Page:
I’ve been thoughtful about my work for the past weeks, particularly in the last few days.
I went to see three things last week; Mark Bruce’s work, Odyssey, for 11 dancers with maximum visual impact of set and props, to a rich soundtrack of multiple musical influences. A TEDx Exeter event; a day of talks, discovering the work of war photographer Giles Duley, buying his book, One Second of Light, being reminded of the power of a single gift, he described being given a book of war photography and a camera as a child, forming foundational and lasting direction for his life. His tenacity and commitment, humanity and intense dedication moved me enormously. Two days later, I watched short films, set to music, with exquisitely economically written introductions, made by Peter Hulton, a man who I met a few years ago, who I barely know. Each time I see him he is smiling, like a child’s smile stretched and perfectly fitting his mature face. During the work and afterwards I was in tears. I watched them alone, in his ‘Cart Shed’, the films timed to come on every hour on the hour, ‘open and close the door when you leave’. There was such simplicity and clarity, poetry, a direct invitation to experience the work with beautifully composed elements. A grass stem with seed head blowing in the breezing, bowed, with mention of a man and a stroke, the introduction to the art of drawing, shadows burnt into stone, the portrait of a fading face fading on a pebble in a zen garden closeup to the music of John Cage. I thought cycling home ,when does one thing end and another begin. How connections are revealed but not over-stated, yet so present, not weighted but present, unashamedly referred to, humbly, with honesty. I felt, the kind of experience that either spurs us on or makes us give up.
I’m at the beginning of a new process, working with Astrid Schrader from the University of Exeter. She has written about care and responsibility, and time. These areas interest me too. I’ve been worrying about it. I find the early part of a process hard and lonely. I can become easily paralysed by what I don’t know, feeling inadequate at how to talk about things, how to frame an enquiry, how to ask or write clear questions. At the same time, I know I’m not supposed to know. It’s about how I organise my time, how I give shape and colour to a process that legitimises the finding a way through.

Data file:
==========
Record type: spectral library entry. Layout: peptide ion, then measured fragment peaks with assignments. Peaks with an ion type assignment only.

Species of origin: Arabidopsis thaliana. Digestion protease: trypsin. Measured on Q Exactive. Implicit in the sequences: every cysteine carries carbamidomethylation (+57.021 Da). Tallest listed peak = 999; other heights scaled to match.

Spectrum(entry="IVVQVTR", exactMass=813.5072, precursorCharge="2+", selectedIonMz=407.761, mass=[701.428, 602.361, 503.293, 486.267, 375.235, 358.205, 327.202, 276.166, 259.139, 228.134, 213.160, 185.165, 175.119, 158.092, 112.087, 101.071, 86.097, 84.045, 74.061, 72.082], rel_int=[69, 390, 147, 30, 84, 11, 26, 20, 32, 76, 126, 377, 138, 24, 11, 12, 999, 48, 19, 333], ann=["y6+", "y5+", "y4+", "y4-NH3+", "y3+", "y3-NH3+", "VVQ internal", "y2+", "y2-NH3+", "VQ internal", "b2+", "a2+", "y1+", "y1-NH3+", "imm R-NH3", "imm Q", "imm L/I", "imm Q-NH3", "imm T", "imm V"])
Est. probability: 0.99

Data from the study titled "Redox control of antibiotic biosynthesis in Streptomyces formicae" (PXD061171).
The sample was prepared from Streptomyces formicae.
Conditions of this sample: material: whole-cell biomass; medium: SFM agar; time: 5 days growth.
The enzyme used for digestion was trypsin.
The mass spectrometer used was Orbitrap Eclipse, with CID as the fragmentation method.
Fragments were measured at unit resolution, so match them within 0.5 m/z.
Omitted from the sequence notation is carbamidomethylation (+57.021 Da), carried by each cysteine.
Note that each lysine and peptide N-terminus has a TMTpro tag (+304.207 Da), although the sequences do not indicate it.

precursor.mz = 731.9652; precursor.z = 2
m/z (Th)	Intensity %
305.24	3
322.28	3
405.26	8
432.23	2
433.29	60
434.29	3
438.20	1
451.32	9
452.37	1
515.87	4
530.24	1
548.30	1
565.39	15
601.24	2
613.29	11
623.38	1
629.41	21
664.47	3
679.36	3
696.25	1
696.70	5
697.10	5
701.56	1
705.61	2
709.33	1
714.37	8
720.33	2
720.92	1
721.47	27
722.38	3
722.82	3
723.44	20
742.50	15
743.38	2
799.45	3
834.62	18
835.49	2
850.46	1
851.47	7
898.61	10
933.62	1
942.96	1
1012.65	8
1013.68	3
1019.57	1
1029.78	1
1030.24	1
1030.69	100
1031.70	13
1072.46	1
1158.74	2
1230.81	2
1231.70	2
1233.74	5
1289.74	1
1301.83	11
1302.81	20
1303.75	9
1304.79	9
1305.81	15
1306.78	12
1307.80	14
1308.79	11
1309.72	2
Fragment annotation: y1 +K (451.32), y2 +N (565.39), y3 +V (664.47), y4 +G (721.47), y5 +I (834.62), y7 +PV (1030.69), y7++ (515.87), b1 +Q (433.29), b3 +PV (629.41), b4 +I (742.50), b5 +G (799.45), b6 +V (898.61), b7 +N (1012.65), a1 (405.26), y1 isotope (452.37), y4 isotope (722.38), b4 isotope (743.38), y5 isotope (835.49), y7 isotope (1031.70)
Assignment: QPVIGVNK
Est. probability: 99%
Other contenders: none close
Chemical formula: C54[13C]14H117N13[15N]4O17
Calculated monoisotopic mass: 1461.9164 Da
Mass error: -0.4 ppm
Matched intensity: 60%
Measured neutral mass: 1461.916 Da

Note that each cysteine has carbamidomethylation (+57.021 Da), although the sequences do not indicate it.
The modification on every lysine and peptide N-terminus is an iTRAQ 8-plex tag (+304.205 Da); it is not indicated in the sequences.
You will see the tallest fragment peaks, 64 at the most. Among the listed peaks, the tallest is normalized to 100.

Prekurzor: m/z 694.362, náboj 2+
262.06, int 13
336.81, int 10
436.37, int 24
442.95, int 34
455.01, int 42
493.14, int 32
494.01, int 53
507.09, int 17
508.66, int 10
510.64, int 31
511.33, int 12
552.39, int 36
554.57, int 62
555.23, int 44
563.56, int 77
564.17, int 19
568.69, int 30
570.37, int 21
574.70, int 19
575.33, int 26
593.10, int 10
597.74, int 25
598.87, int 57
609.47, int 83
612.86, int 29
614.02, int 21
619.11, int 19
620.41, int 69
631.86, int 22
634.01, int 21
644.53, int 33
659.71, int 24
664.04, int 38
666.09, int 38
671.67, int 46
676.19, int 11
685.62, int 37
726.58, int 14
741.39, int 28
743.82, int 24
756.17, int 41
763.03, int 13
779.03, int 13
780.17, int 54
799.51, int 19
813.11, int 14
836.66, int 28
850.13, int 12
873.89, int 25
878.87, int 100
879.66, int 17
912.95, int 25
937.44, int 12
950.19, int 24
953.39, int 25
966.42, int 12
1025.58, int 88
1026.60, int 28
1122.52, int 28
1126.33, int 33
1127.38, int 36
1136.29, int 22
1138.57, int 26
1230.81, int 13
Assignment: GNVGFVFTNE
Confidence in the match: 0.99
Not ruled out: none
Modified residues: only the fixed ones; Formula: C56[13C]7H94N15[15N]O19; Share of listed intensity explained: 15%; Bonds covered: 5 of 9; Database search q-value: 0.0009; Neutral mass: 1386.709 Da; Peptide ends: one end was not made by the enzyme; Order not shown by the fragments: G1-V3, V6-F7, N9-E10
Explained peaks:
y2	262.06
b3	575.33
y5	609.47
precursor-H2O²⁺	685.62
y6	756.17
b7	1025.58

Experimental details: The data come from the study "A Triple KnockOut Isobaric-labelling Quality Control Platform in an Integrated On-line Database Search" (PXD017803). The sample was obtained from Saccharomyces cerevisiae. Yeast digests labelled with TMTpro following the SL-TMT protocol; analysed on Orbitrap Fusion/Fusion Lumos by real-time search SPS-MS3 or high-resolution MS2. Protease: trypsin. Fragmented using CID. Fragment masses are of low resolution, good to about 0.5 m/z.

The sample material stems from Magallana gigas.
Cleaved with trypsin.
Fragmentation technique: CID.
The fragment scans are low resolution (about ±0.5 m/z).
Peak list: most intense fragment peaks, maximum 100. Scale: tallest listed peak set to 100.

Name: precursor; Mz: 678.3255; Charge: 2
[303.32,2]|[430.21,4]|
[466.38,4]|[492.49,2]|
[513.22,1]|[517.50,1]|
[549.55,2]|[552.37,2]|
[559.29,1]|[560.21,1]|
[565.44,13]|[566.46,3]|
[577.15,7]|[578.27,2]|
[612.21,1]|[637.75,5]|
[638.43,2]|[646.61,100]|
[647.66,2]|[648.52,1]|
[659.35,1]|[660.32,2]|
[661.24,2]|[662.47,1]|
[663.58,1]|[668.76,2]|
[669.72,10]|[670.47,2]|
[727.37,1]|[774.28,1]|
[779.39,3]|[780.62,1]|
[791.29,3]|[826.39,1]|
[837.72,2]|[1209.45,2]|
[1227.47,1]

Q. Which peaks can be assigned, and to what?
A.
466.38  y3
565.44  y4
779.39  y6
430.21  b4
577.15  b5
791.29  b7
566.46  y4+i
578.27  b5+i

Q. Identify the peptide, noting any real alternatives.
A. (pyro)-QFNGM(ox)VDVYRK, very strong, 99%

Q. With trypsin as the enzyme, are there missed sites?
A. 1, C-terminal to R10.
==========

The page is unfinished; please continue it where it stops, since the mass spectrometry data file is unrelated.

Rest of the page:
The reminder that simplicity is all I have do, frame what it is I’m interested in, make that clear and available to others and resource what I’m sensitive about. I’m interested in movement. Today I was helped again by Deborah Hay’s teaching, she says:
‘I’m looking for their attention, moment to moment to moment to moment..’
‘I want to see their dance’
A dancer says, ‘she’s asked me to be in touch with my own passion, that’s a lot of work’
I say to myself, don’t dilute it because of fear others will say I’m too earnest or too serious.
It doesn’t have to be terrifying all the time. Sitting in Peter’s ‘Cart Shed’ I felt like I don’t want to give up. I want to make things. I want to connect with others. I want to open up spaces to be with thoughts and feelings. I don’t have to pretend to have all the answers, or be gifted with the big questions. Sometimes, certainly after listening to many talks during TEDx back to back, I value opening up a different way of thinking and processing, and art, poetry and dance can do this.